The two Dutch guys and I left on the third day from that desert because of complications in planning and compensation. We arrived late into Jodhpur, couldn’t find a rickshaw (when does that ever happen?) finally managed to grab hold of one, literally, and asked to be taken to a hotel that cost 200 rs or less per night. The rickshaw screeched to a halt and I was out on the street. A guy stood in front of me, “Can I help you? I am a tour guide, practicing my English.” Right, at midnight, you just happen to be out practicing your English. I didn’t know then the special relationship I would have with this guy and his friends, and especially his brother. I was shown my room, I liked it.

After moving all of my belongings into the room, which meant one backpack and a handbag, I was out on the balcony for a smoke and chill before bed. I met a guy named Gucci and clicked instantaneously. I was sweaty, hadn’t bathed for three days, hadn’t washed my hair in god knows how long, and was sucking on a cigarette like an old hag, and this guy looked at me like I was the goddess Aphrodite.

The days that followed contain some of the happiest memories of my life.

If I hadn’t had that awful experience and met two people that encouraged me and put me onto the right path; if I hadn’t decided to stay in Jaipur for that extra few days; if there wasn’t a wedding that tempted me to go camel trekking and if Yogi hadn’t fucked us over, resulting in an early return back to the city; if our rickshaw driver decided to take us to a different hotel; if Sam hadn’t been standing outside of my rickshaw when I emerged…if all of these circumstances didn’t match up, then I would have missed such happiness and experience.

I now reflect on those Jodhpur days as pivotal. I opened up; something that had been reserved and feared by me now emerged with such ease. I learned once again how to love, to trust, but most important of all, I discovered a new wonder for life and an inspiration that I am certain will follow me for the rest of my life.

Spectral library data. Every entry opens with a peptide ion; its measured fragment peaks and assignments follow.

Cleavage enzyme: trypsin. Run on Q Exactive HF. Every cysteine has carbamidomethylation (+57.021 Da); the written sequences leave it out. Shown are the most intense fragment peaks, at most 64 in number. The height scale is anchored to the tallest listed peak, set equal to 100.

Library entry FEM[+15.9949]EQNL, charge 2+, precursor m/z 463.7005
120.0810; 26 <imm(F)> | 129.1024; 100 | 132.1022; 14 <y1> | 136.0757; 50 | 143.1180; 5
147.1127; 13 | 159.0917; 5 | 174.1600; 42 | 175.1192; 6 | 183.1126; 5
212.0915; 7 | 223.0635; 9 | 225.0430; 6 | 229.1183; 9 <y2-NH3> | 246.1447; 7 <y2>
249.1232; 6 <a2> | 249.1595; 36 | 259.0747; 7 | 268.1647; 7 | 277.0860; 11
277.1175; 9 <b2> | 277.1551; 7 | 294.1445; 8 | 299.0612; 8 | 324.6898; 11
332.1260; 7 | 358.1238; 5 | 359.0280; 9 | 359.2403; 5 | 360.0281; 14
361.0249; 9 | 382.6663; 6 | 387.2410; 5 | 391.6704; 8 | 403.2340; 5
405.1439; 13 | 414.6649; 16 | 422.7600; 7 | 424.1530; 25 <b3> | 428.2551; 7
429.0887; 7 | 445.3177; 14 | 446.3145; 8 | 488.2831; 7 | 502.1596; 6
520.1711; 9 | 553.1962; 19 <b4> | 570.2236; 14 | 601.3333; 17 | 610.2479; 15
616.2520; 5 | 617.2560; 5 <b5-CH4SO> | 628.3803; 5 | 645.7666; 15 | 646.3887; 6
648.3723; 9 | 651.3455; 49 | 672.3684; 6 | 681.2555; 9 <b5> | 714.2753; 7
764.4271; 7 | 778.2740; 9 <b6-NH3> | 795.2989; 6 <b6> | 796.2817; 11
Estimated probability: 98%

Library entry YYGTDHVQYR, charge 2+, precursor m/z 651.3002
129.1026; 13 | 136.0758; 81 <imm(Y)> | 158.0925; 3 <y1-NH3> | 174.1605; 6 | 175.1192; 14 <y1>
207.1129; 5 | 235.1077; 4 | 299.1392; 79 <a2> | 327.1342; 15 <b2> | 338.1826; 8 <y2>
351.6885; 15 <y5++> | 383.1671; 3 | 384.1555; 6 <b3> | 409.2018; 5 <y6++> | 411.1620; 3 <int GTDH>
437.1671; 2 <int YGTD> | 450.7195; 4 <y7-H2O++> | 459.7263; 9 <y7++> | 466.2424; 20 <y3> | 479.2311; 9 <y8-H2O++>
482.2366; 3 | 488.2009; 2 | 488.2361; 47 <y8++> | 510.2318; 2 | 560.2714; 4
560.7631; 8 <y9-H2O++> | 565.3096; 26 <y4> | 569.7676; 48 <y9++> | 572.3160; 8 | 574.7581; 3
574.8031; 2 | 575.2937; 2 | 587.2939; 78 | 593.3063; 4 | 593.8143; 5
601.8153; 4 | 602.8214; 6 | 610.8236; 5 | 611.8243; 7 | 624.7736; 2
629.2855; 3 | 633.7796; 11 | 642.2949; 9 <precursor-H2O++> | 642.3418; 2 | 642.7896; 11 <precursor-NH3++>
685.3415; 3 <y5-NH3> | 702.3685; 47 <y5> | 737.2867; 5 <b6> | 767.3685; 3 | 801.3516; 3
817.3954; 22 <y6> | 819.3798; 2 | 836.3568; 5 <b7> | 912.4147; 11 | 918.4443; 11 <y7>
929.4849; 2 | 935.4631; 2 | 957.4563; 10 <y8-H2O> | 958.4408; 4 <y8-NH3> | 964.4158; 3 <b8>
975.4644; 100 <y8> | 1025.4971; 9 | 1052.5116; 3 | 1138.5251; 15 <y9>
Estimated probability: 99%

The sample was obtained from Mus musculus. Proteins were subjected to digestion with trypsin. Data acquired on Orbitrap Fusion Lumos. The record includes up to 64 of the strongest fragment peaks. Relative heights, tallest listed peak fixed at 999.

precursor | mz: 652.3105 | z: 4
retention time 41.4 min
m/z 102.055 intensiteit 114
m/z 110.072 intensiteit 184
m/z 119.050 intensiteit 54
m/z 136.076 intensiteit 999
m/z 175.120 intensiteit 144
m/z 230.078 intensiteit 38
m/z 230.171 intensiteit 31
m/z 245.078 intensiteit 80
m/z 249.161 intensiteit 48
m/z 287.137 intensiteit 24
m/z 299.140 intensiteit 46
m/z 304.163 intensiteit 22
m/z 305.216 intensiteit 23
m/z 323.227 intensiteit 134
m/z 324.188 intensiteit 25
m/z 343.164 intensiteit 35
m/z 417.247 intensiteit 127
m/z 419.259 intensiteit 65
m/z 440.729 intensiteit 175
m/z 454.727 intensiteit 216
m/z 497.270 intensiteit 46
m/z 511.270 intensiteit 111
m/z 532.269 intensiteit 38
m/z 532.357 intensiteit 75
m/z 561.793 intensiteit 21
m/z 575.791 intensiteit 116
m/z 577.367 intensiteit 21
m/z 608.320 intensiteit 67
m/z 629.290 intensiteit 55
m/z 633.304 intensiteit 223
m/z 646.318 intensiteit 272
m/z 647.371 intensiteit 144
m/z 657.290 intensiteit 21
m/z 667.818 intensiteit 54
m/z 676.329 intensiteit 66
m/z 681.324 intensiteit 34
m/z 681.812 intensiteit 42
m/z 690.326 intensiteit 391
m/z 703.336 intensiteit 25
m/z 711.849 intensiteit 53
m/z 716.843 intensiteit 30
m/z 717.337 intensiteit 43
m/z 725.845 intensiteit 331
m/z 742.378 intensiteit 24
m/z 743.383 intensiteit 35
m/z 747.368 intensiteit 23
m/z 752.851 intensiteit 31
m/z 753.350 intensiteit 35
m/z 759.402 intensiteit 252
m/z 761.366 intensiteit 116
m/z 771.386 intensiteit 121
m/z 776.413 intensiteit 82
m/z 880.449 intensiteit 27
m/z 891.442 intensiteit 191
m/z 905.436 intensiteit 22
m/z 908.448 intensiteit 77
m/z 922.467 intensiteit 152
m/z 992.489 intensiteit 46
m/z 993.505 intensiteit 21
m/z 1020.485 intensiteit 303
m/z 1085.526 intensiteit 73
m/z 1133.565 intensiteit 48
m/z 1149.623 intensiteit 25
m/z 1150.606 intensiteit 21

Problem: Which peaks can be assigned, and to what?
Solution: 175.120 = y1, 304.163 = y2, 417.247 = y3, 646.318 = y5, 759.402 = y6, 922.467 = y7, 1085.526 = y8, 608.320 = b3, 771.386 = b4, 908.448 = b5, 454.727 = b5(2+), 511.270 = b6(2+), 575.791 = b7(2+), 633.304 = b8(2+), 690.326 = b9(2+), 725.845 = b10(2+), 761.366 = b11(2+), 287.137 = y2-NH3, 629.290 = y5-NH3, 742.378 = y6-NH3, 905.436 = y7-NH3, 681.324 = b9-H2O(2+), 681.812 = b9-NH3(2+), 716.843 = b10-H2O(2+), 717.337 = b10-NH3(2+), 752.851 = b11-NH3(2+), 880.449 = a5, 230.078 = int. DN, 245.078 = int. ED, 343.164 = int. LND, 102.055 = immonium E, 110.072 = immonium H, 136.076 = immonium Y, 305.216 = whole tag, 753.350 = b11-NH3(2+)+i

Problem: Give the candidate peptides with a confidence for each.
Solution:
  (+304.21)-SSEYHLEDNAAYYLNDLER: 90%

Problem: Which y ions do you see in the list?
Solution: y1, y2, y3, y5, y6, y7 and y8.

Ventures into "om"

Mondays are not the most popular day of the week; another 5 days of work, another 5 days of class, more waking up early and less staying up late. But Shambhala Meditation Centre of Toronto offers a way to stop dreading Monday, with one-hour meditation sessions meant to relax and promote “mindfulness-awareness” in your life, or just to get you through the week. The center’s practices are based off of traditional Tibetan Buddhist tradition and belief. After speed-walking down 15 city blocks in the damp heat, I could use something to help me relax.

The hallway leads to an 8 seat “practice” room where I am one-on-one with Helmfried, one of many community members cum volunteers, who eases me into meditation. The room is peaceful enough; unadorned white walls, save for a blown-up image of water, and various elements set up against the side wall, such as a piece of drift wood and sand with a mirror reflecting the entrance (feng shui, anyone?)

Still, after my jaunt to get here and realization that an air-conditioned subway ride would have taken much less time and sweat, I am finding it hard to settle on the square red cushion and ease my legs into a relaxed crossed position. Helmfried asks questions to gain an understanding of why I’m here, he wants to accommodate my visit. I just want some peace of mind and rest from the stress in my life, I explain. Don’t we all.